THE BEGINNING OF THE END – Second Sunday of Advent, Year A

December 4, 2022

Revised Common Lectionary
Isaiah 11:1-10
Psalm 72:1-7, 18-19
Romans 15:4-13
Matthew 3:1-12

Lectionary for Mass (RC)
Isaiah 11:1-10
Psalm 72:1-2, 7-8, 12-13, 17 (see 2)
Romans 15:4-9
Matthew 3:1-12

Contemplative monk and spiritual writer Thomas Merton (1915-1968) wrote of this season, “The Advent mystery is the beginning of the end of all in us that is not yet Christ.” This sentence is packed, so before you read on, it’s worth a second look.

The first thing that struck me is Merton’s use of the word mystery to describe this time of waiting and preparation. He uses mystery to invite us into an experience that is so deep and rich that it is inexhaustible, far more than we can grasp or explain. Today’s Scripture readings can help us to move beyond approaching Advent merely as a warmup for Christmas.

The images and teachings in today’s Scripture readings call us to enter into the Advent mystery by reflecting on beginnings and endings. Consider the way that Isaiah, for example, proclaims God’s message that a “shoot shall come out from the stump of Jesse, and a branch shall grow out of his roots” (Isaiah 11:1). There’s nothing that says “end” quite like a stump. It attests to a life destroyed—to a tree that once sprouted leaves and may even have borne fruit yet has now been cut down.

Isaiah is addressing a nation facing collapse and destruction and offers hope in this image of new life springing from dead wood. The royal line of David, now a stump, will come back to life in the messianic figure described in this passage—filled with God’s Spirit, ruling in righteousness, assuring equity for the poor and lowly. Isaiah portrays both sides of the Advent mystery—a painful ending with the promise of a new beginning.

Isaiah also speaks of an end beyond this new beginning, describing a whole new world that will come about when that new branch grows from the root of Jesse. There will be a new order of peace and reconciliation not only for humans but for all of creation. In this vision of “the peaceable kingdom,” predatory and domestic animals will live in harmony, and children will be safe. This is God’s promised ending for a world that is imbued with divine love.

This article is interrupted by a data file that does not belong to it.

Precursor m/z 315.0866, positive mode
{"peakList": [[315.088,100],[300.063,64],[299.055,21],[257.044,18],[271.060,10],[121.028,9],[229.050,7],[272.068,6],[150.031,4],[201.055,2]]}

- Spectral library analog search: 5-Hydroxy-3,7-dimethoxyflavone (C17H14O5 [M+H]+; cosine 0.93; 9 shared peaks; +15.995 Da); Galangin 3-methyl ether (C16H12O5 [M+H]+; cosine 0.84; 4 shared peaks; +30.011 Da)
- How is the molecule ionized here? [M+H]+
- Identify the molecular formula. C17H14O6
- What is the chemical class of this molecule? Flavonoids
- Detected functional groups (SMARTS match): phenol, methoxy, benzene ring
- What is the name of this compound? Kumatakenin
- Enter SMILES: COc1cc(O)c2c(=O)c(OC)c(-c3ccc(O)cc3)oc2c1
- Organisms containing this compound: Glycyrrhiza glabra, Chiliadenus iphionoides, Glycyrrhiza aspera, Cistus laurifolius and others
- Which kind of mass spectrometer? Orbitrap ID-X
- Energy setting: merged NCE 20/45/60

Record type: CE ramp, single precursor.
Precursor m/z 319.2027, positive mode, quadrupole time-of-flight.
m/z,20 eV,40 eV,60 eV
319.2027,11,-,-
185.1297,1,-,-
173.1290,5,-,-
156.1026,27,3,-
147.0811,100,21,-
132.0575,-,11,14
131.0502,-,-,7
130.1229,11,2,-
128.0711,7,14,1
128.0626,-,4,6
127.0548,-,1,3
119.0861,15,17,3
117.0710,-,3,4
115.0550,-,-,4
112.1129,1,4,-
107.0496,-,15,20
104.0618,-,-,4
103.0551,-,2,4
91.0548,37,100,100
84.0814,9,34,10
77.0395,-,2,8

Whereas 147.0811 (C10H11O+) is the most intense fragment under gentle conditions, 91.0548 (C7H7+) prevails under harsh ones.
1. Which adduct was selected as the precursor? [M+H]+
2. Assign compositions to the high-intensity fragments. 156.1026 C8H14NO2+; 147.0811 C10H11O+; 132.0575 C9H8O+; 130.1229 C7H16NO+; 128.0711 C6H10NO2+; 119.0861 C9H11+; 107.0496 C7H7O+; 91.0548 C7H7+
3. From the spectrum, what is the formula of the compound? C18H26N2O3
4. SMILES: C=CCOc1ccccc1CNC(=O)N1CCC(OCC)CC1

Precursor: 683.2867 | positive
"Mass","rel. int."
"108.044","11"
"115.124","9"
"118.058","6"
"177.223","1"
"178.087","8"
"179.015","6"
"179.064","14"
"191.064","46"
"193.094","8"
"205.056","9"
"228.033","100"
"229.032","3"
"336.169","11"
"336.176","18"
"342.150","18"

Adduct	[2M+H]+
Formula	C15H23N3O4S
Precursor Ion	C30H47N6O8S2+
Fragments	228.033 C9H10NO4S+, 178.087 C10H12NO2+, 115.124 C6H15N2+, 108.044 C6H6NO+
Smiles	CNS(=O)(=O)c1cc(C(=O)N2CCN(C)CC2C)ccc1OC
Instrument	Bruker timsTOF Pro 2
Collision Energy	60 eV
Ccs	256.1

In today’s reading from the Gospel of Matthew, we clearly hear the call to put an end to “all that is not Christ.” The Gospel writer introduces us to John the Baptist, who heralds the beginning of something completely new: “Repent, for the kingdom of heaven has come near” (Mt 3:2). While John calls his hearers to a baptism of repentance, the One who will follow him “will baptize you with the Holy Spirit and fire” (3:11). The beginning of the new age is accompanied by the call to repent, to turn away from sin, and to put an end to the old ways. John’s voice sounds the beginning of the end.

The promise of this Advent season is that, even when we see only the stump of destruction and oppression, God can—and will—bring about the beginning of a new order. We are called even now to hope in God’s promise by putting an end to sinful ways, and then to “live in harmony with one another, in accordance with Christ Jesus” (Rom 15:5).

The words of Thomas Merton offer a profound insight into this season: “The Advent mystery is the beginning of the end of all in us that is not yet Christ.” Now is the time to begin.

A Hymn for Today: “Wild and Lone the Prophet’s Voice”

Carl P. Daw, Jr., FHS, served as Executive Director of The Hymn Society from 1996 until 2009. An Episcopal priest and scholar, Daw is also a prolific hymn writer, who most recently completed three collections of contemporary paraphrases for all 150 Biblical psalms. In this text, based on today’s Gospel reading, he aptly describes the enduring value in the ministry of John the Baptist, expressing both the urgency of repentance and firm hope in God’s promised future. To hear this hymn sung to the David Ashley White’s tune LA GRANGE, click here.

Wild and lone the prophet’s voice
Echoes through the desert still,
Calling us to make a choice,
Bidding us to do God’s will:
“Turn from sin and be baptized:
Cleanse your heart and mind and soul.
Quitting all the sins you prized,
Yield your life to God’s control.”

“Bear the fruit repentance sows:
Lives of justice, truth, and love.
Trust no other claim than those;
Set your heart on things above.
Soon the Lord will come in pow’r,
Burning clean the threshing floor:
Then will flames the chaff devour;
Wheat alone shall fill God’s store.”

With such preaching stark and bold
John proclaimed salvation near,
And his timeless warnings hold
Words of hope to all who hear.
So we dare to journey on,
Led by faith through ways untrod,
Till we come at last like John
To behold the Lamb of God.

Text: Carl P. Daw, Jr., b. 1944, © Hope Publishing Company. Used by permission under OneLicense #A-729857

Image Credit: Peaceable Kingdom, Edward Hicks, ca. 1834

“Word and Song: A Lectionary Reflection” is written by the Executive Director of The Hymn Society, Rev. Dr. Mike McMahon. For his full bio, click here and scroll down to the “staff” section.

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